Jordan LaMothe, ABS Journeyman Smith and Forged in Fire Champion (S:4, EP:7), was kind enough to answer some questions about the art of knife making. Read on to learn a bit more about him!
My first bit of advice is to take a knife making class. The craft can look very exciting and romantic from the outside, but you have to fall in love with the process in order to spend the vast amounts of time required to be a good knife maker. A class will help you figure out whether the craft is right for you before you invest in setting up shop.
My second bit of advice is not to be discouraged by the expensive equipment many knife makers use. Very fine knives can be created with just a drill-press, files, and sandpaper (and a way to heat-treat). Work with tools within your means, and spend the time to make a product that pushes your skills, no matter what your setup.
I forge my knives to shape, and do all my rough grinding with 36 grit ceramic belts. I follow the 36 grit belt with a 120 grit ceramic belt, then proceed to polish with structured abrasive belts. I use a succession of three grits, from around 220 grit to 600 grit. After grinding, I hand sand all of my blades, starting at 600 grit on small blades and 400 grit for larger blades.
For wood handles, I use aluminum oxide belts. Typically, I rough in the handle with a 36 grit belt on the platen, then refine the shape with a slack 120 grit J-flex belt. I finish grinding my handles with a very worn 300-600 grit flexible belt, which burnishes the surface of the wood and allows me to go straight to 1000 grit hand sanding paper.
I have always loved making things with my hands, and my desire to make things came hand-in-hand with a fascination with good tools. When I was about fourteen years old, I decided I wanted to learn blacksmithing, so I could create the tools I needed in order to make all of the other things I wanted to make. I started reading blacksmithing books, took a three-day blacksmithing class, and began piecing together my shop. I started with just an anvil, coal forge, and hammer in my parents’ pole barn, and spent the first two years in my shop forging tongs, chisels, punches, and hardy tools, as well as any simple hardware needed on the family farm.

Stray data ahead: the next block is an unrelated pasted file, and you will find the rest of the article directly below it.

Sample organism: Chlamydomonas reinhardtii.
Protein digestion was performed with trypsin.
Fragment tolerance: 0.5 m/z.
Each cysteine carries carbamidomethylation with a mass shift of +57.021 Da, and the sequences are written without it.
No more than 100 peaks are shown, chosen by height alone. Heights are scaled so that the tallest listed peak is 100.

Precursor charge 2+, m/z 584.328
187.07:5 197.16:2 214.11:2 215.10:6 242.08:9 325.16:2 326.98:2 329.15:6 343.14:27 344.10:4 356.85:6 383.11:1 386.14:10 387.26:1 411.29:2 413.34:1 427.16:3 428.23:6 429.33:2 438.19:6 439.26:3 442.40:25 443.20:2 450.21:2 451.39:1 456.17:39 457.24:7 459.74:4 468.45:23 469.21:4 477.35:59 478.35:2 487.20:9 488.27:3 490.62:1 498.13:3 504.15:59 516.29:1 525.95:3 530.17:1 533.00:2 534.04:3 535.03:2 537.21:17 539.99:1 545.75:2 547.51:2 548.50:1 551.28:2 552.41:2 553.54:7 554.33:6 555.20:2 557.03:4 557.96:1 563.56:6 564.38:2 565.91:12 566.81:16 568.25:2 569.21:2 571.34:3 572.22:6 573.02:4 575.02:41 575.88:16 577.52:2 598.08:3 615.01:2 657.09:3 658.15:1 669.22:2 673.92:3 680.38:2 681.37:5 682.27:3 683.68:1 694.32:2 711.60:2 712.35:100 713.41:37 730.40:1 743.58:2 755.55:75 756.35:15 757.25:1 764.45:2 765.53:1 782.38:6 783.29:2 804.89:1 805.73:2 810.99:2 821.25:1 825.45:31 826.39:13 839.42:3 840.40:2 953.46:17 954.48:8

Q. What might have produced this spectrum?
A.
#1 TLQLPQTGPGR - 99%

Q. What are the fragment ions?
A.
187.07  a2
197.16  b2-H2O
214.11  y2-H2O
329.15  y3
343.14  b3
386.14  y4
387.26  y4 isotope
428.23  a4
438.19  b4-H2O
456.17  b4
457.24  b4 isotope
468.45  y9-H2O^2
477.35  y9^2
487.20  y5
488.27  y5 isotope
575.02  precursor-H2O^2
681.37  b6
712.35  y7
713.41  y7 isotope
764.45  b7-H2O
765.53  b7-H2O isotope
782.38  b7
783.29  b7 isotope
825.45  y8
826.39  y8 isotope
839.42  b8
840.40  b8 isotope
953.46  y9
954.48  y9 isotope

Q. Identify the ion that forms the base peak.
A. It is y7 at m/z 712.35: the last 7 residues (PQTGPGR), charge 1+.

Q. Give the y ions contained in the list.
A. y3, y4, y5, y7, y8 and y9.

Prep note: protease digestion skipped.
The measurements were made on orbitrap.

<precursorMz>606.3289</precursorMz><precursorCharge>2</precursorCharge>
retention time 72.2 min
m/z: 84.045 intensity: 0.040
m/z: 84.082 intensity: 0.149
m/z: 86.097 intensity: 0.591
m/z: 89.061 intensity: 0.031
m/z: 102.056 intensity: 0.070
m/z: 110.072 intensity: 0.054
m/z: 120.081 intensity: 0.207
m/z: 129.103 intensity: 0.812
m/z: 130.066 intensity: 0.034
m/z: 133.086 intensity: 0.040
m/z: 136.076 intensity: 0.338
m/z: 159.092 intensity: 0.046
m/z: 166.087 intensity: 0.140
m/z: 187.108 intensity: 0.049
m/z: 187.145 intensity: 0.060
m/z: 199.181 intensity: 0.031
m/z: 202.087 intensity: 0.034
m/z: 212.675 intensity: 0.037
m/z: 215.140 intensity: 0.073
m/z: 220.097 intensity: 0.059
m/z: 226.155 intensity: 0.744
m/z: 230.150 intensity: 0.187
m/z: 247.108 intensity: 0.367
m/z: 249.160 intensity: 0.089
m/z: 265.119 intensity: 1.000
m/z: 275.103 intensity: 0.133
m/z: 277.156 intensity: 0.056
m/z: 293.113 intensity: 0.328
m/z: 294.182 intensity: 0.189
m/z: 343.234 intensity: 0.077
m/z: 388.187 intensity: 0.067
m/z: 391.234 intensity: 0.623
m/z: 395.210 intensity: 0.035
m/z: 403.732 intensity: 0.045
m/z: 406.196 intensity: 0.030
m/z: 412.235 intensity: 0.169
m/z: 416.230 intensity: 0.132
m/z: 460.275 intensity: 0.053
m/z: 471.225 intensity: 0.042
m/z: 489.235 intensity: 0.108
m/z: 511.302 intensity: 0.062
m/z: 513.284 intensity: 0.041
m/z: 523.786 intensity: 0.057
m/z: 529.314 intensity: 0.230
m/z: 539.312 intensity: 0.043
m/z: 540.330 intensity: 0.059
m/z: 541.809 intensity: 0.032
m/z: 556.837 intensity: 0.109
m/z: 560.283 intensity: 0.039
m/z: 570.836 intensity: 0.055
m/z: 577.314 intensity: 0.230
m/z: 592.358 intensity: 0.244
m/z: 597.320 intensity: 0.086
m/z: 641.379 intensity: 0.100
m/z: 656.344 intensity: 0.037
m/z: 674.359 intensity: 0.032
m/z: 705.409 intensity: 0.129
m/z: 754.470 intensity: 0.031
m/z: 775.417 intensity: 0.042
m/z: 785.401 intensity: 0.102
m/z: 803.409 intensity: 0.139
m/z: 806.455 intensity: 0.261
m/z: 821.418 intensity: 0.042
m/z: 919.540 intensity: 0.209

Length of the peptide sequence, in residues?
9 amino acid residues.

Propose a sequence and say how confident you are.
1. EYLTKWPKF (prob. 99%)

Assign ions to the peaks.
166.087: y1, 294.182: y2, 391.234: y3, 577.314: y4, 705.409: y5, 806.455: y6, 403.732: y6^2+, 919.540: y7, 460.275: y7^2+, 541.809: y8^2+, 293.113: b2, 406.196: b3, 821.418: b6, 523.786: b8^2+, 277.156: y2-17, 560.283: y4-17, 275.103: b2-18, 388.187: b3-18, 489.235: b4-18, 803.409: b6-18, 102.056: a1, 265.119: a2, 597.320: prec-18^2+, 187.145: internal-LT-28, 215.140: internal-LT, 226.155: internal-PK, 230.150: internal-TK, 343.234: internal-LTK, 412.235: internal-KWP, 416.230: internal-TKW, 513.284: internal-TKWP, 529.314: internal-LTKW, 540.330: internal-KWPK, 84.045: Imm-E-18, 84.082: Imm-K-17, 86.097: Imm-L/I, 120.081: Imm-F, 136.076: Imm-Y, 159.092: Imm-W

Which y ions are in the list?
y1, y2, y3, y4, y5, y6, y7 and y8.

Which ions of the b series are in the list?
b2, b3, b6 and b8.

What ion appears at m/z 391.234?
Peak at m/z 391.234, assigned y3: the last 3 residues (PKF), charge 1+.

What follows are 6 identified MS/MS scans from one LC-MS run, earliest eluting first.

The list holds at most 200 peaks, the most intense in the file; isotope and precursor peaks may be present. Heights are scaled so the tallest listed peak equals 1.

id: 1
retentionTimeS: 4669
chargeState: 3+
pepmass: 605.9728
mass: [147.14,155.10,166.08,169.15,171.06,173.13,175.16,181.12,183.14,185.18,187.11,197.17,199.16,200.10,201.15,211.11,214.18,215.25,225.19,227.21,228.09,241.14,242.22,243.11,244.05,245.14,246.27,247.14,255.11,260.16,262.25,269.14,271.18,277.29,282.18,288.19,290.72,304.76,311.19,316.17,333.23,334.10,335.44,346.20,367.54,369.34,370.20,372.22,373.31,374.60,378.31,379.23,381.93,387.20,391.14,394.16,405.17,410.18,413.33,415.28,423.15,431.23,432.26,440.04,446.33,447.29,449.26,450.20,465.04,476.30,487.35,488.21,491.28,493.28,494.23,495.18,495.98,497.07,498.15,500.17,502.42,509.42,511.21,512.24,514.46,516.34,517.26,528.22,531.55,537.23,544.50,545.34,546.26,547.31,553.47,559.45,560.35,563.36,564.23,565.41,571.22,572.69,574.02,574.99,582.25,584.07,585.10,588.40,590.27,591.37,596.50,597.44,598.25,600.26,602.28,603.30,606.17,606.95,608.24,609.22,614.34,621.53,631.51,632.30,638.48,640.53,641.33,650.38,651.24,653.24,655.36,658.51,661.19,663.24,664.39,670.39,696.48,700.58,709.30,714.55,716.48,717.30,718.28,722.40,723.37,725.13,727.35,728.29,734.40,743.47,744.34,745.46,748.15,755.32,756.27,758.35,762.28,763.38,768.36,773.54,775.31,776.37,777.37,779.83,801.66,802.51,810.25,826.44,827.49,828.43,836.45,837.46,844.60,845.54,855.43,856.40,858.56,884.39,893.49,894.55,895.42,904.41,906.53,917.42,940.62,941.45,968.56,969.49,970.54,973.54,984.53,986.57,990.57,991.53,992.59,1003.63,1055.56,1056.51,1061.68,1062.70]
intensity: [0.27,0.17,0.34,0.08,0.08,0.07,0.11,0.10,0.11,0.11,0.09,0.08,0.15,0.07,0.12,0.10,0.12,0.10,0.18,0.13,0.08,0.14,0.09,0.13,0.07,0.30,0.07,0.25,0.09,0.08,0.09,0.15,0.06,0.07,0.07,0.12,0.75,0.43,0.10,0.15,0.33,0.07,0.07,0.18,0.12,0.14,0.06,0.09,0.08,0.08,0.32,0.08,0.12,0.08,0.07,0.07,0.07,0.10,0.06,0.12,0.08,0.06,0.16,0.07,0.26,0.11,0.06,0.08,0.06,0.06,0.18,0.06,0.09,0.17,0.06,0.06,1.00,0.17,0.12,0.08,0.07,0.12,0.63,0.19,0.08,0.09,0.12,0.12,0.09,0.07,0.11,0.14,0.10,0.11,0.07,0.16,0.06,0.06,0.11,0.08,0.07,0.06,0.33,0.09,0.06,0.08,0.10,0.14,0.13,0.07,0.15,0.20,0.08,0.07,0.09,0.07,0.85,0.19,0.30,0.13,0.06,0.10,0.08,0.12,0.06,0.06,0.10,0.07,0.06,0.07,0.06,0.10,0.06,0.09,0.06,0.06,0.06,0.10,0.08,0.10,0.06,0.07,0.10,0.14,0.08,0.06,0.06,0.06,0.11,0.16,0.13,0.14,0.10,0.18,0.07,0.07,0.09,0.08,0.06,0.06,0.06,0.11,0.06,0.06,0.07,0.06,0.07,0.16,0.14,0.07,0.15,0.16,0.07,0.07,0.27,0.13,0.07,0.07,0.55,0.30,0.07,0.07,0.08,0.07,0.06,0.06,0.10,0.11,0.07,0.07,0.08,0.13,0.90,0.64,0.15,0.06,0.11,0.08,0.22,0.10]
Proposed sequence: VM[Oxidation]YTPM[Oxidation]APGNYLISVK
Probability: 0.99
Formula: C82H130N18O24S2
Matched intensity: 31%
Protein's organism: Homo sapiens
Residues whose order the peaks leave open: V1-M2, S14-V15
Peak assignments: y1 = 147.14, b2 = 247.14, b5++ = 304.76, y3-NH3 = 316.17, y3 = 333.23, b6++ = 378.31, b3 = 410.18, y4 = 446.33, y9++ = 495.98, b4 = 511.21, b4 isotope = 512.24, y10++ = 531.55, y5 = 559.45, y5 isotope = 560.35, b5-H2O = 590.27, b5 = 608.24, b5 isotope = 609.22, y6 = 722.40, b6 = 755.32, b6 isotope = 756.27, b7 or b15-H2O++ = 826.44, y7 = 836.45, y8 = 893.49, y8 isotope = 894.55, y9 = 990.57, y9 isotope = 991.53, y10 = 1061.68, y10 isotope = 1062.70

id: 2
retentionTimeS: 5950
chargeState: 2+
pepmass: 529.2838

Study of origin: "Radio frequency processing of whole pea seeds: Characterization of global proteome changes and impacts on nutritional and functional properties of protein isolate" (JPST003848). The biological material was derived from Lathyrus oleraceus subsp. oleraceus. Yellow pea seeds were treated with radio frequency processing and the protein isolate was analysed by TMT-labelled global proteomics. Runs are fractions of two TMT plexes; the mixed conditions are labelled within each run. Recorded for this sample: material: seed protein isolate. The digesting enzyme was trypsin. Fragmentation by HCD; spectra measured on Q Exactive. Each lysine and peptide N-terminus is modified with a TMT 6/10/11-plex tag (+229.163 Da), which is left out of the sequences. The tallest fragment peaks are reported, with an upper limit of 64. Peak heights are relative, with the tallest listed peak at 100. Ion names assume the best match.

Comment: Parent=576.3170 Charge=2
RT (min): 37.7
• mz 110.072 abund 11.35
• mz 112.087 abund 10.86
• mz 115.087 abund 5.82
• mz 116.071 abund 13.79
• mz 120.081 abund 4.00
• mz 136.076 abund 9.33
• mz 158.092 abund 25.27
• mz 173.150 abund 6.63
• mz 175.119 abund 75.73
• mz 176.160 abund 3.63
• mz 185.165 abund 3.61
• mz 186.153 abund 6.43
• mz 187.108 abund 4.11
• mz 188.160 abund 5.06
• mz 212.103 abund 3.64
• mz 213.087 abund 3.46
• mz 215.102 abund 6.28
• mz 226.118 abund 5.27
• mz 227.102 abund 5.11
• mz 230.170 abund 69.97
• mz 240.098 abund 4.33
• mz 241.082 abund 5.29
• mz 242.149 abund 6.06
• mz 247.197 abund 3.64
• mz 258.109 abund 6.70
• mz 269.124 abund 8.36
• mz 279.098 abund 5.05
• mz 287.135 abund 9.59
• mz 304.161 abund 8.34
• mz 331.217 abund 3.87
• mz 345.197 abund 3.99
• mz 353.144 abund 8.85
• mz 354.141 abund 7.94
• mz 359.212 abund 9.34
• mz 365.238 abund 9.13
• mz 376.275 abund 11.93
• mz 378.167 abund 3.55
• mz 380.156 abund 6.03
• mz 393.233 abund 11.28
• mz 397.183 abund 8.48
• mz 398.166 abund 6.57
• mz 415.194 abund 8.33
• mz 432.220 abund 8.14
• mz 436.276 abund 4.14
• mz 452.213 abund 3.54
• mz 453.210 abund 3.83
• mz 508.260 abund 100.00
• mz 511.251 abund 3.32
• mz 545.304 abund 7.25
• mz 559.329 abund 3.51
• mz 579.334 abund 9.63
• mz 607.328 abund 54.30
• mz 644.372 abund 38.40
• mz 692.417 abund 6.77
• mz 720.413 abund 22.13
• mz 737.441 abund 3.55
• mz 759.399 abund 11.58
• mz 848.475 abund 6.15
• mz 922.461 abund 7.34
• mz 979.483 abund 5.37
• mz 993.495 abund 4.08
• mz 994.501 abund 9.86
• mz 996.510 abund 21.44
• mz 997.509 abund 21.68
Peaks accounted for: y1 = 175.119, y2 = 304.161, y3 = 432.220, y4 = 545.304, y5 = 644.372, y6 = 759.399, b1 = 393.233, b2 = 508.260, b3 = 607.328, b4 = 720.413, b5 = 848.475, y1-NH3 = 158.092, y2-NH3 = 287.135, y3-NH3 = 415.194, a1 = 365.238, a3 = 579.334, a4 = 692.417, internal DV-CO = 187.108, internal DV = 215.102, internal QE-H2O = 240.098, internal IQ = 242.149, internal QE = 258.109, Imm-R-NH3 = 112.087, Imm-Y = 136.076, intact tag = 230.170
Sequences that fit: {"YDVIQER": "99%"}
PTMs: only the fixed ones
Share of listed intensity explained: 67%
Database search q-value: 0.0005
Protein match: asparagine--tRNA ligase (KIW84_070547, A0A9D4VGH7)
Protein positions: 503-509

My interest in tool making led me to try my hand at making a knife. A knife is indispensable on a farm; a tool used by most people in the world on a daily basis. I made my first knife at the age of 16 and was immediately taken with the process. I loved the way knife making enabled me to work with many different materials — steel, wood, copper, leather — and with a variety of techniques — forging, grinding, machining, and filing. I made more knives with a firm desire to improve my craftsmanship and hone my skills. I joined the American Bladesmith Society and began going to hammer-ins, absorbing all the information I could, and constantly asking accomplished smiths to critique my work. I am now a full-time bladesmith and a Journeyman Smith in the ABS, and that desire to hone my skills is as present as ever.
There are really too many to name, but I’ll list a few.
Kevin Klein: he has a fantastic sense of design and use of materials
Don Nguyen: sleek blade profiles and handle designs
Julian Antunes: impeccable fit and finish and brilliant pattern welding